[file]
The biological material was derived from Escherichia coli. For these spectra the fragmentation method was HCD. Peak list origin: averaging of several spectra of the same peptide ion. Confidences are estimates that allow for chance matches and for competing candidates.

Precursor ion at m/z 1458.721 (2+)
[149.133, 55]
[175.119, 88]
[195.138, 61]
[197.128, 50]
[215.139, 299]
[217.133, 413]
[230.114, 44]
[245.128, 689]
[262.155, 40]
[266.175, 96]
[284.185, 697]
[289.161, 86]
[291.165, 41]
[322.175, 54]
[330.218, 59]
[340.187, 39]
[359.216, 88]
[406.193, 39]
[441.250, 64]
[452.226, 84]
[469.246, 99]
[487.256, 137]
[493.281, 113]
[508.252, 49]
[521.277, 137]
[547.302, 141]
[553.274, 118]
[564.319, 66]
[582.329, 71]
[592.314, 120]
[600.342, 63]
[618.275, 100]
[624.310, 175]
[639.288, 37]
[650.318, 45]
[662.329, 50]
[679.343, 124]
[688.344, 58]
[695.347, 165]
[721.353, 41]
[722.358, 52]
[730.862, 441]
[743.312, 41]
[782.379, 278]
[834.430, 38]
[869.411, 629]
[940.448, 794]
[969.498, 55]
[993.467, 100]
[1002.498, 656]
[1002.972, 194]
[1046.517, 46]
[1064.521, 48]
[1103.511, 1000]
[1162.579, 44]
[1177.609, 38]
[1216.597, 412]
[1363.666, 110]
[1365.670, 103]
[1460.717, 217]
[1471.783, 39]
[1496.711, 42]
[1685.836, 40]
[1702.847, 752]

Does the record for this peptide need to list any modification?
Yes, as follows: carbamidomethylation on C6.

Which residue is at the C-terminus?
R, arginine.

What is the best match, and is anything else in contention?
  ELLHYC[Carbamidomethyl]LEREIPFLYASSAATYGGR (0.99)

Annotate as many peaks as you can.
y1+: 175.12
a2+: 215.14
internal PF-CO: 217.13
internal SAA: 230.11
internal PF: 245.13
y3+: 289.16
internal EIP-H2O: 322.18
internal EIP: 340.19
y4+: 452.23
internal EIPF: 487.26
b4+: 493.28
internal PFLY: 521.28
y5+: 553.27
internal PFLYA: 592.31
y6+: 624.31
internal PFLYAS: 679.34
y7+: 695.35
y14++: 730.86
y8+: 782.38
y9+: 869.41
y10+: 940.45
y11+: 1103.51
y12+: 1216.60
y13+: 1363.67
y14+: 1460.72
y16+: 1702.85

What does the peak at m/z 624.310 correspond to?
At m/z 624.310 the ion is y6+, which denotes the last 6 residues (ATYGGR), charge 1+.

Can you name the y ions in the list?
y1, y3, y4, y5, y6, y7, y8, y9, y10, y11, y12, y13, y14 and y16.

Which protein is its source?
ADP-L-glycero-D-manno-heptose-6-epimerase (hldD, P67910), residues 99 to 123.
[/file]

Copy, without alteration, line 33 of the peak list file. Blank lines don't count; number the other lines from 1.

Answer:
[600.342, 63]